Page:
The Nuclear Proliferation International History Project is pleased to welcome Mattia Toaldo to the project as a 2010 NPIHP Fellow.
Toaldo is based at the University of Roma Tre in Rome, Italy where his research focuses upon the differing US and Israeli approaches to nuclear proliferation in the Middle East.
US non-proliferation policy in the Middle East under the Reagan Administration centered around enforcement of the Nuclear Non-proliferation Treaty (NPT) regime throughout the region. Thanks in part to these efforts, Libya accepted International Atomic Energy Agency (IAEA) safeguards in 1980, Egypt and Turkey ratified ratified the NPT in 1981, Saudi Arabia joined the regime in 1988, and Syria's nuclear ambitions were stymied by US efforts to cut off the flow of critical supplies and to exploit the regime's financial weaknesses.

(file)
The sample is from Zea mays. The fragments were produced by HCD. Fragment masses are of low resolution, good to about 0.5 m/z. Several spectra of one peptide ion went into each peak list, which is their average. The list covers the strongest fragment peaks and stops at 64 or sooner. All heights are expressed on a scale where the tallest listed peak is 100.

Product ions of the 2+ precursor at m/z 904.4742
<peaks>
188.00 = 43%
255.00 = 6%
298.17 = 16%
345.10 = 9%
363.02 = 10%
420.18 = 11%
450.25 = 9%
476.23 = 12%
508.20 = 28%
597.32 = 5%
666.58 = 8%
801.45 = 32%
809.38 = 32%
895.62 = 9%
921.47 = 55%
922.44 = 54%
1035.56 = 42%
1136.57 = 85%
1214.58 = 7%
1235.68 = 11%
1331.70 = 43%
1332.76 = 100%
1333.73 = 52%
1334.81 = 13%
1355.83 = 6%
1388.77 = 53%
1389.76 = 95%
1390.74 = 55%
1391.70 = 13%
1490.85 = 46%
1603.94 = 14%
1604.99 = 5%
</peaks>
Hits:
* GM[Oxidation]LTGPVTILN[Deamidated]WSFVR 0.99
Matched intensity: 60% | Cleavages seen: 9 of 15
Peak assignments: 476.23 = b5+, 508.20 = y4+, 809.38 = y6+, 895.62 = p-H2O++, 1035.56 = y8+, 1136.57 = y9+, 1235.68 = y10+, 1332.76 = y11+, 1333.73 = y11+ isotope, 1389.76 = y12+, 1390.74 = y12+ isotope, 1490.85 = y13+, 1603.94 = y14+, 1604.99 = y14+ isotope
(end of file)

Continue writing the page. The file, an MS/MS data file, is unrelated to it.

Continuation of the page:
Israel on the other hand--as a de facto nuclear power operating outside the NPT regime--did not have the option of relying upon the Nuclear Non-proliferation Treaty to counter proliferation in its neighborhood. Indeed, Israel's refusal to sign the NPT was used by its regional adversaries to resist US pressure to join the regime. Confronted with this conundrum, Israel developed the Begin doctrine--the idea that pre-emptive military strikes against nascent but potentially threatening nuclear programs could protect Israel from nuclear threats without the need to join the NPT.
While exploring the development of both the US and Israeli strategies throughout the 1980s, Toaldo's research also aims to investigate how connections between them could have led to "intellectual cross-contamination" where American policy-makers became more attracted to military preemption as a substitute for the implementation of international governance regimes such as the NPT.